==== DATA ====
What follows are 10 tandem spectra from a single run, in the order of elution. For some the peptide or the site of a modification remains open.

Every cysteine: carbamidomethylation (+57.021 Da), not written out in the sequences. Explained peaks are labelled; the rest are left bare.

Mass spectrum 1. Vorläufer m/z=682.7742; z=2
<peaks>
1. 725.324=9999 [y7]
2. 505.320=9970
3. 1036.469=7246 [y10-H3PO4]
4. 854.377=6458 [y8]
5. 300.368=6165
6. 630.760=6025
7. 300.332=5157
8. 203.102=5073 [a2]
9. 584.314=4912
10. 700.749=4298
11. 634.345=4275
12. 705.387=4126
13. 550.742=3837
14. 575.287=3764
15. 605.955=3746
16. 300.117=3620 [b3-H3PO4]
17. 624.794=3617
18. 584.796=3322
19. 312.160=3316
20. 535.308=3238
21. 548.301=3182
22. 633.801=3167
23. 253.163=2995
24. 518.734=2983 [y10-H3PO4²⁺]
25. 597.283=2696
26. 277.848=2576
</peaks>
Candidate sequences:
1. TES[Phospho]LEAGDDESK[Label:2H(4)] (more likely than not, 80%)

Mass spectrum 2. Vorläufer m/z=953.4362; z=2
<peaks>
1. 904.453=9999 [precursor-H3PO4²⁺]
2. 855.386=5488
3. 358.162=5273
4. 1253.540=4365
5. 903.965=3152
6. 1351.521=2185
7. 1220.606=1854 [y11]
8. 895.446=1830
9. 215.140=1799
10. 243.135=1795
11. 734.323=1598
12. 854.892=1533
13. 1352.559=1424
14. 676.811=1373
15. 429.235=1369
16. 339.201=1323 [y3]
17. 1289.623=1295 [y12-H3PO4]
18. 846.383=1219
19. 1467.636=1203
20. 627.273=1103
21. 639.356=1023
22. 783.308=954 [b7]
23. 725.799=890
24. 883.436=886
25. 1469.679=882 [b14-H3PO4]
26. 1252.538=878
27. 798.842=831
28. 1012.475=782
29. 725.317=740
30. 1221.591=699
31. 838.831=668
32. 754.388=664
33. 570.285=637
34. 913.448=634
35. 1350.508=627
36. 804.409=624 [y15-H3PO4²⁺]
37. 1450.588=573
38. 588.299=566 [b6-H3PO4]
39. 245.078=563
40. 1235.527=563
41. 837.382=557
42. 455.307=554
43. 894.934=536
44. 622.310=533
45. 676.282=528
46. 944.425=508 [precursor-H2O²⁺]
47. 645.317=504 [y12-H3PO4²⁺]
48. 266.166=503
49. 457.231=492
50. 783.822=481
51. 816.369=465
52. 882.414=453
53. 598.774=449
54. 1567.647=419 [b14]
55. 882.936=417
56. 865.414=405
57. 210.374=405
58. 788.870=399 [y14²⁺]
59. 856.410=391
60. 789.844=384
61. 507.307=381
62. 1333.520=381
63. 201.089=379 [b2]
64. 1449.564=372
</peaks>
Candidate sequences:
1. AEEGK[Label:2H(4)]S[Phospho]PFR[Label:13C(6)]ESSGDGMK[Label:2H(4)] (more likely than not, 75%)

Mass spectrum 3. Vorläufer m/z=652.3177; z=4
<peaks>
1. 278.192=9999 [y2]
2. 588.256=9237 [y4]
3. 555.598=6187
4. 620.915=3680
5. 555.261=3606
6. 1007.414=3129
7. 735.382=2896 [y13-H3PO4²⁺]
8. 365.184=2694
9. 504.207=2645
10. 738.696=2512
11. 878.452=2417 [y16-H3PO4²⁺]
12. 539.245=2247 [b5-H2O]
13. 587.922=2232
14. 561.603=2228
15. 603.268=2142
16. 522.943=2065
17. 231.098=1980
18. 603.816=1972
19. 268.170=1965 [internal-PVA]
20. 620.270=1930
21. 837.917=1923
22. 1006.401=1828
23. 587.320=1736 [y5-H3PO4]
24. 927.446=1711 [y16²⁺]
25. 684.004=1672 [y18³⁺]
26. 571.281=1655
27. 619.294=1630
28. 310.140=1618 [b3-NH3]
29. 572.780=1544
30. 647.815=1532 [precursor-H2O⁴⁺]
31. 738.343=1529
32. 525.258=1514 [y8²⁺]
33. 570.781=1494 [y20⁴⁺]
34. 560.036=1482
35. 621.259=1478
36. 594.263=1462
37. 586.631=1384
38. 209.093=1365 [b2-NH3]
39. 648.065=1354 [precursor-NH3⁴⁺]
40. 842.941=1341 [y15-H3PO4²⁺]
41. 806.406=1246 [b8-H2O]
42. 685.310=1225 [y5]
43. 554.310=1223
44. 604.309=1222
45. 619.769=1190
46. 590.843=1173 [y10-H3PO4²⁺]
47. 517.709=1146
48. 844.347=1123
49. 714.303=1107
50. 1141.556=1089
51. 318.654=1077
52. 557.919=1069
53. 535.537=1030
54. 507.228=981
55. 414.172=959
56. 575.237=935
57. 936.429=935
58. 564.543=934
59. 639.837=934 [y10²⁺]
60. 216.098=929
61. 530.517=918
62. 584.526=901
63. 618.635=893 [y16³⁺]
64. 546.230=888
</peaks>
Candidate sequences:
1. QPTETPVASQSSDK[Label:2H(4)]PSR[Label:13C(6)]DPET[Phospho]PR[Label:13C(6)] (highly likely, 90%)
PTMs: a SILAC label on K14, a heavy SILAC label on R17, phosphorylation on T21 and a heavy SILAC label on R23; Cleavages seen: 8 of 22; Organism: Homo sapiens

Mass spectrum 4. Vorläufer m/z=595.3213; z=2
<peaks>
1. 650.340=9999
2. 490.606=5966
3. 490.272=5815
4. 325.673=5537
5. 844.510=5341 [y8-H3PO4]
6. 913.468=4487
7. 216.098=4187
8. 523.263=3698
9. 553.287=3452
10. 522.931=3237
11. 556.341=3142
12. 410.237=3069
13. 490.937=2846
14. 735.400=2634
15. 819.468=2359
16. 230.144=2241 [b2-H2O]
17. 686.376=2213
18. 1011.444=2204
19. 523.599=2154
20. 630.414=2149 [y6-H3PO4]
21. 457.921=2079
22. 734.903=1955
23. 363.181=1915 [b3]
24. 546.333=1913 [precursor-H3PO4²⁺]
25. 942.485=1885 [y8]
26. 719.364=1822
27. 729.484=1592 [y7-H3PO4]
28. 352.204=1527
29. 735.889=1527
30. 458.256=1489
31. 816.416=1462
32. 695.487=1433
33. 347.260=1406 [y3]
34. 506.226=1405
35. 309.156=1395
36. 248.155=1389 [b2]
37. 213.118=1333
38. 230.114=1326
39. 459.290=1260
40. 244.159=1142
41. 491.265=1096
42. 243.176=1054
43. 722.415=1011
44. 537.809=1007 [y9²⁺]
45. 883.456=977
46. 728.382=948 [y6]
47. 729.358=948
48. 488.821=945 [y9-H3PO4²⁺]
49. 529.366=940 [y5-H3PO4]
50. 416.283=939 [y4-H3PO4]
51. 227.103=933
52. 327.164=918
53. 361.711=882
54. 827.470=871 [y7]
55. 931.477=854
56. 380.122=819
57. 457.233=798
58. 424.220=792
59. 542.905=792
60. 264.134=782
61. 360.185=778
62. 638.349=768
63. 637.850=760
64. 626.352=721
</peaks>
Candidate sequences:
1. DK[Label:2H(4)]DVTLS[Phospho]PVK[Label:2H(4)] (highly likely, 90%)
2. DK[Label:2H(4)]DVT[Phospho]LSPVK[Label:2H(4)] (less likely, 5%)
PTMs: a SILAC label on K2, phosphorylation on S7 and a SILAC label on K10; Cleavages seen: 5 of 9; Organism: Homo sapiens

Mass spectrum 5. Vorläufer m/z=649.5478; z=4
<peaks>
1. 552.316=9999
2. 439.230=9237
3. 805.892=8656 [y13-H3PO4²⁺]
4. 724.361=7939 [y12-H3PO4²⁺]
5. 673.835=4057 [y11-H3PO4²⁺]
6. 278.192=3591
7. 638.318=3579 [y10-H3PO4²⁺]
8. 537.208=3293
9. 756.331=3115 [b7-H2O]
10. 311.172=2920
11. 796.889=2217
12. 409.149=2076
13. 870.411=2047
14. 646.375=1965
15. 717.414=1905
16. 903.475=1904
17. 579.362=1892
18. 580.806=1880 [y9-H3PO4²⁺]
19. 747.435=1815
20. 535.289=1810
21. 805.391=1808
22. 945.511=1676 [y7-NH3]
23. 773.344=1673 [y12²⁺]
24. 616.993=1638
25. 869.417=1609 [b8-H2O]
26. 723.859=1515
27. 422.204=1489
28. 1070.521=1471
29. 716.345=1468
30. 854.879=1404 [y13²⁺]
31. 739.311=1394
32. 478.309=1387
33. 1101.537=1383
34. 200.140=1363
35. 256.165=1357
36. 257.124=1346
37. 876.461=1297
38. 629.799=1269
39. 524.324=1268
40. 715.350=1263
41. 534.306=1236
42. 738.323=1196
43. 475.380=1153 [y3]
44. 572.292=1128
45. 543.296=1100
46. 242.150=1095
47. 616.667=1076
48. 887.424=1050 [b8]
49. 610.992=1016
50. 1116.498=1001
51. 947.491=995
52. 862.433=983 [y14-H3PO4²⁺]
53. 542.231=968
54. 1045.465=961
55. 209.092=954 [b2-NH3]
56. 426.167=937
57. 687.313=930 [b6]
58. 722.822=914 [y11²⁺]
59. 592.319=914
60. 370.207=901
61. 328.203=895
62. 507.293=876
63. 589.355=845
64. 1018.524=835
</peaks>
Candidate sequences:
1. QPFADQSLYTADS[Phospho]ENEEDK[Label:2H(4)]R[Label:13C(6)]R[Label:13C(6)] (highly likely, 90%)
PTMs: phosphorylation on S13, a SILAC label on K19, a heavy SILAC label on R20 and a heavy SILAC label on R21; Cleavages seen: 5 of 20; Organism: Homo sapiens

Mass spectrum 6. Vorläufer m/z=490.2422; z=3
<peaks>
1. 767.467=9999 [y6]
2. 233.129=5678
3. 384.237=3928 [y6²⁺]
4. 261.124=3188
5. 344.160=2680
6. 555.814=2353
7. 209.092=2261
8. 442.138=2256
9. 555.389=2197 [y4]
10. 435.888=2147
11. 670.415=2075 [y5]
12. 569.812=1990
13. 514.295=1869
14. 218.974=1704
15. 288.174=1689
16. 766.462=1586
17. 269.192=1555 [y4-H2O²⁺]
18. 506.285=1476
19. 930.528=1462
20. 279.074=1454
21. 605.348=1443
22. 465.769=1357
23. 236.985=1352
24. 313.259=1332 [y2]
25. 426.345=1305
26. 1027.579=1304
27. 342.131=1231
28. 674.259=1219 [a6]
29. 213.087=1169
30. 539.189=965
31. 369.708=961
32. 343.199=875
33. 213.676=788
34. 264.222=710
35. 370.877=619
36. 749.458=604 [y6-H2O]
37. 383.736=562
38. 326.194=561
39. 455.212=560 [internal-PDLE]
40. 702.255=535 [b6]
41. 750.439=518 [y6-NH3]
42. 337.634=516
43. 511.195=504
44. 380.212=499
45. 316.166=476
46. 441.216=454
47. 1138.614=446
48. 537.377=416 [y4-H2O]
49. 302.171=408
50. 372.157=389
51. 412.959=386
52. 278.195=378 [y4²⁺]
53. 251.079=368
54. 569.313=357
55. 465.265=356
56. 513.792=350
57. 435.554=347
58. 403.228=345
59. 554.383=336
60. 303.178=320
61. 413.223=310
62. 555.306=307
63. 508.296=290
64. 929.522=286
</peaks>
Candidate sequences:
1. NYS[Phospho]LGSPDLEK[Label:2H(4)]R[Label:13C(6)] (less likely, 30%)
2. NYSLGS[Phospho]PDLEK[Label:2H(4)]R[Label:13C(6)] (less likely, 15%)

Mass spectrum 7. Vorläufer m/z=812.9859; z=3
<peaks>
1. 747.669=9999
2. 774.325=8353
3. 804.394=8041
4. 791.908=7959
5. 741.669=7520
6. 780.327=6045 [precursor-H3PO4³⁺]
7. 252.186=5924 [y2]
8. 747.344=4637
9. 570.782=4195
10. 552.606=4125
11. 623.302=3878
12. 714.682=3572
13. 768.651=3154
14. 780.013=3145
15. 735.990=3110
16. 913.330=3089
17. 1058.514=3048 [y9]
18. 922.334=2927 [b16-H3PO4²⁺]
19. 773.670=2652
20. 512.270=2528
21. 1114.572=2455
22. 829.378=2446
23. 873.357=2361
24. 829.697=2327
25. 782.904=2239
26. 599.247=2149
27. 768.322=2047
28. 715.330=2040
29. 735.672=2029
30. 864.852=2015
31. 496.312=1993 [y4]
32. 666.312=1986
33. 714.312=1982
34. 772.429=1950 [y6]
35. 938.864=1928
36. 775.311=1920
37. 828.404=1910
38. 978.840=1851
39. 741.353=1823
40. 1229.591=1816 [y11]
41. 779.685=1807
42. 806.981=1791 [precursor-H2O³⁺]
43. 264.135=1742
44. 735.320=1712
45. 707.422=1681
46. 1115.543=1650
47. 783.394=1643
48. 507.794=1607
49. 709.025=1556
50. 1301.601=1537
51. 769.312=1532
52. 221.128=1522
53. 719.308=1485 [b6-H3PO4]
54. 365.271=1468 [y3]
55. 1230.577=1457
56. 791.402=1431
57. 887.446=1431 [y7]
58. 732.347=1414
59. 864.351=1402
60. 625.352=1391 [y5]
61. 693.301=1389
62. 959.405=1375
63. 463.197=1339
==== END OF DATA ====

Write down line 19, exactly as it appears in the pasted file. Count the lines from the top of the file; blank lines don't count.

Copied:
15. 605.955=3746